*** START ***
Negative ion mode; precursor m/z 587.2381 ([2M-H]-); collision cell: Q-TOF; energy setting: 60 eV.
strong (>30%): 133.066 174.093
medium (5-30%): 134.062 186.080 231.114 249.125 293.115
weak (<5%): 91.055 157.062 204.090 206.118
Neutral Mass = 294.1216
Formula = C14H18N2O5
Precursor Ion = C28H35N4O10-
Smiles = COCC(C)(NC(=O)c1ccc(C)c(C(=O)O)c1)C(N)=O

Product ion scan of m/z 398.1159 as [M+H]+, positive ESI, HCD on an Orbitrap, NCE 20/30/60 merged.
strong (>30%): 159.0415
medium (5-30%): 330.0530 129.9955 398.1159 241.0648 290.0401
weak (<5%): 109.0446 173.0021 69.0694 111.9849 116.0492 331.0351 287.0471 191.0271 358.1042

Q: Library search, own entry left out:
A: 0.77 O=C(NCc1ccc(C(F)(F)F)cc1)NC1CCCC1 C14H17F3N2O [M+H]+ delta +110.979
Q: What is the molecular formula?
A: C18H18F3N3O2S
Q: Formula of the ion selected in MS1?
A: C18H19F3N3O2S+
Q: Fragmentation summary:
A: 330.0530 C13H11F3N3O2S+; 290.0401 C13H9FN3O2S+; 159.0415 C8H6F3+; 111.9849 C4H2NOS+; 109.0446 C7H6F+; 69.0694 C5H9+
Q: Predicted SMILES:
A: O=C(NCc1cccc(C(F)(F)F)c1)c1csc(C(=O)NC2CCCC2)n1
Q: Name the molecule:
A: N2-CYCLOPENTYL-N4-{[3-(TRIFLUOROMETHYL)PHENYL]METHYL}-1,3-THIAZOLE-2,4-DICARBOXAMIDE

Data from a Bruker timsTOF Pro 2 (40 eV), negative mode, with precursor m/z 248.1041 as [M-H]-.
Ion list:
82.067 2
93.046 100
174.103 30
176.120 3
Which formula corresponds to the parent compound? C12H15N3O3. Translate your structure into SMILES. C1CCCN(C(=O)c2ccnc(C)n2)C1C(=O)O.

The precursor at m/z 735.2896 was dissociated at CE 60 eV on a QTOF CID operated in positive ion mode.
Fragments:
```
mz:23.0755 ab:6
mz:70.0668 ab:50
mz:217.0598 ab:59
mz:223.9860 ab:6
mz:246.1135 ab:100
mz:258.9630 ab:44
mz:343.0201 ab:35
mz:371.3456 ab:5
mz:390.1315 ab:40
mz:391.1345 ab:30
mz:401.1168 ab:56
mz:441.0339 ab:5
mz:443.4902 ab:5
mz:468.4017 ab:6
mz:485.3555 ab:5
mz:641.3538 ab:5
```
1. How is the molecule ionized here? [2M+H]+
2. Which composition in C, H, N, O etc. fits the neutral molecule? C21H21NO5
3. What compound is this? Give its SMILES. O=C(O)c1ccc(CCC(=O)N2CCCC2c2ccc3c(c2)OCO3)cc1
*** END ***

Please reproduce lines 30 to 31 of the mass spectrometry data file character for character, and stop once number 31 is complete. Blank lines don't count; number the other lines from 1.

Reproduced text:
176.120 3
Which formula corresponds to the parent compound? C12H15N3O3. Translate your structure into SMILES. C1CCCN(C(=O)c2ccnc(C)n2)C1C(=O)O.